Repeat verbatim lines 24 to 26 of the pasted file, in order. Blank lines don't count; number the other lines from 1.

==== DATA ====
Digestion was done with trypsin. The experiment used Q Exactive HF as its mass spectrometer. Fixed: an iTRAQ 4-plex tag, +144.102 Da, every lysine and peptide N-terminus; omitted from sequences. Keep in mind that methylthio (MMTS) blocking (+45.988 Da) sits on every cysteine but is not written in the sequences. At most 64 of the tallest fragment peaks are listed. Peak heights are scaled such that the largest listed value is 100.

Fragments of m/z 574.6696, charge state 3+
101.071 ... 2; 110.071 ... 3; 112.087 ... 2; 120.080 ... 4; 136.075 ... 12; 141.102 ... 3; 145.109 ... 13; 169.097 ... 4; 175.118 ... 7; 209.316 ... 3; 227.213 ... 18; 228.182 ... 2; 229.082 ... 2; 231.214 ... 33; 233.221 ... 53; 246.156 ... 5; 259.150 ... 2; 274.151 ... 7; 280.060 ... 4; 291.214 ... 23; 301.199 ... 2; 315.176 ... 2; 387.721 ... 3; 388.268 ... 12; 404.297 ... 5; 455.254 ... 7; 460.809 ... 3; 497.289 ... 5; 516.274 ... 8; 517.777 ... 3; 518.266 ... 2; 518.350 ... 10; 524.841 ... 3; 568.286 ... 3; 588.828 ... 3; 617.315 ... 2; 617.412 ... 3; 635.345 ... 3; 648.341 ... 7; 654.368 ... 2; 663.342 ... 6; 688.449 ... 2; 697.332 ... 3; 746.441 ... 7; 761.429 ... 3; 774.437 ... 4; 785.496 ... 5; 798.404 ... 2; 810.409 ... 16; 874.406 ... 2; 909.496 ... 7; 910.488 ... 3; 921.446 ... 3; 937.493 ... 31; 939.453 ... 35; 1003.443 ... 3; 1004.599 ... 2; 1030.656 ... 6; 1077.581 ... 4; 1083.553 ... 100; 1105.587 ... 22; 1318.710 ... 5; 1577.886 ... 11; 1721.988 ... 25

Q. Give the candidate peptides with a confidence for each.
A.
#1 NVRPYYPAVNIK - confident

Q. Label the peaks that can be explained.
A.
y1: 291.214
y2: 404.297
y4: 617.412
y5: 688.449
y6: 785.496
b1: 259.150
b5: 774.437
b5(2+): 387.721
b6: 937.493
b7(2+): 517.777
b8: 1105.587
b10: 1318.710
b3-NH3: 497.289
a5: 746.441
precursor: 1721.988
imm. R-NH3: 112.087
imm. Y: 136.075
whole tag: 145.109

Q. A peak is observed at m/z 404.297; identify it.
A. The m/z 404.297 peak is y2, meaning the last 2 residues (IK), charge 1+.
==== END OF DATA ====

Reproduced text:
imm. R-NH3: 112.087
imm. Y: 136.075
whole tag: 145.109